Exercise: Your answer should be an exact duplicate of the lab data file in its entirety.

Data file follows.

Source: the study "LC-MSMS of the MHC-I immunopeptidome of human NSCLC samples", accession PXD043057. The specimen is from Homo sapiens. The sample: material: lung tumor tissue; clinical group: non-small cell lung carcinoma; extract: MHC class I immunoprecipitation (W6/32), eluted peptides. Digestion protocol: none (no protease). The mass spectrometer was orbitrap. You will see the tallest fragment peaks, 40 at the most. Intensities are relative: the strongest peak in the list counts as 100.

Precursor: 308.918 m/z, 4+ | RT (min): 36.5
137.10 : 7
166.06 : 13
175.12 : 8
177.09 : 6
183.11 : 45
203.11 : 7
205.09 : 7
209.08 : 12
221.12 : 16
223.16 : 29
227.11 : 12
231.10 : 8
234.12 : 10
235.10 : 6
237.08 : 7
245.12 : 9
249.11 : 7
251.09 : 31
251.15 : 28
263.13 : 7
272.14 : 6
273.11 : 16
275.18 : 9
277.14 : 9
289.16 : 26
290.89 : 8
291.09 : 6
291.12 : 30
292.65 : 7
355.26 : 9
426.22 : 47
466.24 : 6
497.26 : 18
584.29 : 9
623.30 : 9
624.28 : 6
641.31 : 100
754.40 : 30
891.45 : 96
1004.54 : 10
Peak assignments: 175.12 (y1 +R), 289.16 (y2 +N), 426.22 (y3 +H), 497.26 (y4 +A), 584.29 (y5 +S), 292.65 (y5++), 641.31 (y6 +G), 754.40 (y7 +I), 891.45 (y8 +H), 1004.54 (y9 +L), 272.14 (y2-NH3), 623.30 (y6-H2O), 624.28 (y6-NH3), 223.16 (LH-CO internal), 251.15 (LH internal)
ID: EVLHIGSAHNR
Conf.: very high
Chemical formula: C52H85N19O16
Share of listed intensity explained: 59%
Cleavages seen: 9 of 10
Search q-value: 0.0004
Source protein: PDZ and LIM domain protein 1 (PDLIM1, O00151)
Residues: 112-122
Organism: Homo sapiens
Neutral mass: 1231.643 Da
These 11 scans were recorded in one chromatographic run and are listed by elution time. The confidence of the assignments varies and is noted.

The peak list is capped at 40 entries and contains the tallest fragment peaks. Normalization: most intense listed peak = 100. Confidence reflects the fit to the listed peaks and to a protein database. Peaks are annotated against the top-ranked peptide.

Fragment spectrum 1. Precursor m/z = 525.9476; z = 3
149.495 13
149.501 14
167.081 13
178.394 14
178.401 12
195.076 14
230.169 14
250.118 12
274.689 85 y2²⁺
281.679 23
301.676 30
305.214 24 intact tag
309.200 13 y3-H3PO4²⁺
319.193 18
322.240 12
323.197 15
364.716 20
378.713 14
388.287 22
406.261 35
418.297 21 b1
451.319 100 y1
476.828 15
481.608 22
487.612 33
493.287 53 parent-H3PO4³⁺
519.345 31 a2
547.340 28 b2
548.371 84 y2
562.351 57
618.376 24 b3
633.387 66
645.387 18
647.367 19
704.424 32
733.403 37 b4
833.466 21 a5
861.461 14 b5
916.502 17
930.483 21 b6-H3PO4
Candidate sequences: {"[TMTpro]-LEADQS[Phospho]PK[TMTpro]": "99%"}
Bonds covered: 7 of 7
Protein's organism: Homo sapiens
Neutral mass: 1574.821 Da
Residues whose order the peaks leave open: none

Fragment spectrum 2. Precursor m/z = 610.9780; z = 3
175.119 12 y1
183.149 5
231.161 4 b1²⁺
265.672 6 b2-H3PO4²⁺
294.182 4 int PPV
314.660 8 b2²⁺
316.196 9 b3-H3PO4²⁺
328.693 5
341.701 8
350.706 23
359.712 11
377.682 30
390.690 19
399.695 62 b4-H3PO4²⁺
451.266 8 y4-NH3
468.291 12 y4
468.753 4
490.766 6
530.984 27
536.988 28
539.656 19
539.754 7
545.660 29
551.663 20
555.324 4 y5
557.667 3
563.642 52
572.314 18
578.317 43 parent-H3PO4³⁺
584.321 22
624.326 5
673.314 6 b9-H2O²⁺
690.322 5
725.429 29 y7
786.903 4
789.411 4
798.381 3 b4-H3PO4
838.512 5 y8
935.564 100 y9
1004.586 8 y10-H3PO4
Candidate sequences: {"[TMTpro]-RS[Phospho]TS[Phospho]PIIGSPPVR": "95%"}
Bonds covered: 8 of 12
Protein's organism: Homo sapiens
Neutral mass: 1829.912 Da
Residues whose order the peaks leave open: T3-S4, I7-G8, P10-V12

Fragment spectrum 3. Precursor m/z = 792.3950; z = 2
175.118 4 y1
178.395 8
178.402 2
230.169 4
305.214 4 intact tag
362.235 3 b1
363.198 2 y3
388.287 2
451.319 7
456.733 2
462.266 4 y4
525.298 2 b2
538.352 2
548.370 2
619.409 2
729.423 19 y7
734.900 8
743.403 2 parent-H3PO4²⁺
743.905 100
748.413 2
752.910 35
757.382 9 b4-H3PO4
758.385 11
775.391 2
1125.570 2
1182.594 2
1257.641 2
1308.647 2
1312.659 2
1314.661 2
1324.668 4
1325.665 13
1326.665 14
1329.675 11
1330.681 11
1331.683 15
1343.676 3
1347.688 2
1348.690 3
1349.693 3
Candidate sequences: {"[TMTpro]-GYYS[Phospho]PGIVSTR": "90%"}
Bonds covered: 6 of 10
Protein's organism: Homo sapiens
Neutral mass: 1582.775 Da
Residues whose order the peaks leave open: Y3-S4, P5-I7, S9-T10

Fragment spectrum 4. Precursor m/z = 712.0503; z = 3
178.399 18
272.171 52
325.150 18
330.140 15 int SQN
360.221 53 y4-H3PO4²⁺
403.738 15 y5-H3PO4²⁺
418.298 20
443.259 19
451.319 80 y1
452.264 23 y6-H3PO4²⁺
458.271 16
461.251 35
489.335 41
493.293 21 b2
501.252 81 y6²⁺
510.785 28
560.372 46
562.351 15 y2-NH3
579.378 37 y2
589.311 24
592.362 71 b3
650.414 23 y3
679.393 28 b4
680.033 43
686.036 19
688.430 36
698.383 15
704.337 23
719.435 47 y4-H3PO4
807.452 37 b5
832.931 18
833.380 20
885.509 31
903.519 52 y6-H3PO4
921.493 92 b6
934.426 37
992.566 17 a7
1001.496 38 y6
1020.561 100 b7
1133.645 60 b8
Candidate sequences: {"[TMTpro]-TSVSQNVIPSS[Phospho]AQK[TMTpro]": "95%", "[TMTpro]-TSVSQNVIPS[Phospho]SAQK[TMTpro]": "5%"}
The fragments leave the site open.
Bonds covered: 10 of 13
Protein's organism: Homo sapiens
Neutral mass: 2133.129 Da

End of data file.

Source: the study "LC-MSMS of the MHC-I immunopeptidome of human NSCLC samples", accession PXD043057. The specimen is from Homo sapiens. The sample: material: lung tumor tissue; clinical group: non-small cell lung carcinoma; extract: MHC class I immunoprecipitation (W6/32), eluted peptides. Digestion protocol: none (no protease). The mass spectrometer was orbitrap. You will see the tallest fragment peaks, 40 at the most. Intensities are relative: the strongest peak in the list counts as 100.

Precursor: 308.918 m/z, 4+ | RT (min): 36.5
137.10 : 7
166.06 : 13
175.12 : 8
177.09 : 6
183.11 : 45
203.11 : 7
205.09 : 7
209.08 : 12
221.12 : 16
223.16 : 29
227.11 : 12
231.10 : 8
234.12 : 10
235.10 : 6
237.08 : 7
245.12 : 9
249.11 : 7
251.09 : 31
251.15 : 28
263.13 : 7
272.14 : 6
273.11 : 16
275.18 : 9
277.14 : 9
289.16 : 26
290.89 : 8
291.09 : 6
291.12 : 30
292.65 : 7
355.26 : 9
426.22 : 47
466.24 : 6
497.26 : 18
584.29 : 9
623.30 : 9
624.28 : 6
641.31 : 100
754.40 : 30
891.45 : 96
1004.54 : 10
Peak assignments: 175.12 (y1 +R), 289.16 (y2 +N), 426.22 (y3 +H), 497.26 (y4 +A), 584.29 (y5 +S), 292.65 (y5++), 641.31 (y6 +G), 754.40 (y7 +I), 891.45 (y8 +H), 1004.54 (y9 +L), 272.14 (y2-NH3), 623.30 (y6-H2O), 624.28 (y6-NH3), 223.16 (LH-CO internal), 251.15 (LH internal)
ID: EVLHIGSAHNR
Conf.: very high
Chemical formula: C52H85N19O16
Share of listed intensity explained: 59%
Cleavages seen: 9 of 10
Search q-value: 0.0004
Source protein: PDZ and LIM domain protein 1 (PDLIM1, O00151)
Residues: 112-122
Organism: Homo sapiens
Neutral mass: 1231.643 Da
These 11 scans were recorded in one chromatographic run and are listed by elution time. The confidence of the assignments varies and is noted.

The peak list is capped at 40 entries and contains the tallest fragment peaks. Normalization: most intense listed peak = 100. Confidence reflects the fit to the listed peaks and to a protein database. Peaks are annotated against the top-ranked peptide.

Fragment spectrum 1. Precursor m/z = 525.9476; z = 3
149.495 13
149.501 14
167.081 13
178.394 14
178.401 12
195.076 14
230.169 14
250.118 12
274.689 85 y2²⁺
281.679 23
301.676 30
305.214 24 intact tag
309.200 13 y3-H3PO4²⁺
319.193 18
322.240 12
323.197 15
364.716 20
378.713 14
388.287 22
406.261 35
418.297 21 b1
451.319 100 y1
476.828 15
481.608 22
487.612 33
493.287 53 parent-H3PO4³⁺
519.345 31 a2
547.340 28 b2
548.371 84 y2
562.351 57
618.376 24 b3
633.387 66
645.387 18
647.367 19
704.424 32
733.403 37 b4
833.466 21 a5
861.461 14 b5
916.502 17
930.483 21 b6-H3PO4
Candidate sequences: {"[TMTpro]-LEADQS[Phospho]PK[TMTpro]": "99%"}
Bonds covered: 7 of 7
Protein's organism: Homo sapiens
Neutral mass: 1574.821 Da
Residues whose order the peaks leave open: none

Fragment spectrum 2. Precursor m/z = 610.9780; z = 3
175.119 12 y1
183.149 5
231.161 4 b1²⁺
265.672 6 b2-H3PO4²⁺
294.182 4 int PPV
314.660 8 b2²⁺
316.196 9 b3-H3PO4²⁺
328.693 5
341.701 8
350.706 23
359.712 11
377.682 30
390.690 19
399.695 62 b4-H3PO4²⁺
451.266 8 y4-NH3
468.291 12 y4
468.753 4
490.766 6
530.984 27
536.988 28
539.656 19
539.754 7
545.660 29
551.663 20
555.324 4 y5
557.667 3
563.642 52
572.314 18
578.317 43 parent-H3PO4³⁺
584.321 22
624.326 5
673.314 6 b9-H2O²⁺
690.322 5
725.429 29 y7
786.903 4
789.411 4
798.381 3 b4-H3PO4
838.512 5 y8
935.564 100 y9
1004.586 8 y10-H3PO4
Candidate sequences: {"[TMTpro]-RS[Phospho]TS[Phospho]PIIGSPPVR": "95%"}
Bonds covered: 8 of 12
Protein's organism: Homo sapiens
Neutral mass: 1829.912 Da
Residues whose order the peaks leave open: T3-S4, I7-G8, P10-V12

Fragment spectrum 3. Precursor m/z = 792.3950; z = 2
175.118 4 y1
178.395 8
178.402 2
230.169 4
305.214 4 intact tag
362.235 3 b1
363.198 2 y3
388.287 2
451.319 7
456.733 2
462.266 4 y4
525.298 2 b2
538.352 2
548.370 2
619.409 2
729.423 19 y7
734.900 8
743.403 2 parent-H3PO4²⁺
743.905 100
748.413 2
752.910 35
757.382 9 b4-H3PO4
758.385 11
775.391 2
1125.570 2
1182.594 2
1257.641 2
1308.647 2
1312.659 2
1314.661 2
1324.668 4
1325.665 13
1326.665 14
1329.675 11
1330.681 11
1331.683 15
1343.676 3
1347.688 2
1348.690 3
1349.693 3
Candidate sequences: {"[TMTpro]-GYYS[Phospho]PGIVSTR": "90%"}
Bonds covered: 6 of 10
Protein's organism: Homo sapiens
Neutral mass: 1582.775 Da
Residues whose order the peaks leave open: Y3-S4, P5-I7, S9-T10

Fragment spectrum 4. Precursor m/z = 712.0503; z = 3
178.399 18
272.171 52
325.150 18
330.140 15 int SQN
360.221 53 y4-H3PO4²⁺
403.738 15 y5-H3PO4²⁺
418.298 20
443.259 19
451.319 80 y1
452.264 23 y6-H3PO4²⁺
458.271 16
461.251 35
489.335 41
493.293 21 b2
501.252 81 y6²⁺
510.785 28
560.372 46
562.351 15 y2-NH3
579.378 37 y2
589.311 24
592.362 71 b3
650.414 23 y3
679.393 28 b4
680.033 43
686.036 19
688.430 36
698.383 15
704.337 23
719.435 47 y4-H3PO4
807.452 37 b5
832.931 18
833.380 20
885.509 31
903.519 52 y6-H3PO4
921.493 92 b6
934.426 37
992.566 17 a7
1001.496 38 y6
1020.561 100 b7
1133.645 60 b8
Candidate sequences: {"[TMTpro]-TSVSQNVIPSS[Phospho]AQK[TMTpro]": "95%", "[TMTpro]-TSVSQNVIPS[Phospho]SAQK[TMTpro]": "5%"}
The fragments leave the site open.
Bonds covered: 10 of 13
Protein's organism: Homo sapiens
Neutral mass: 2133.129 Da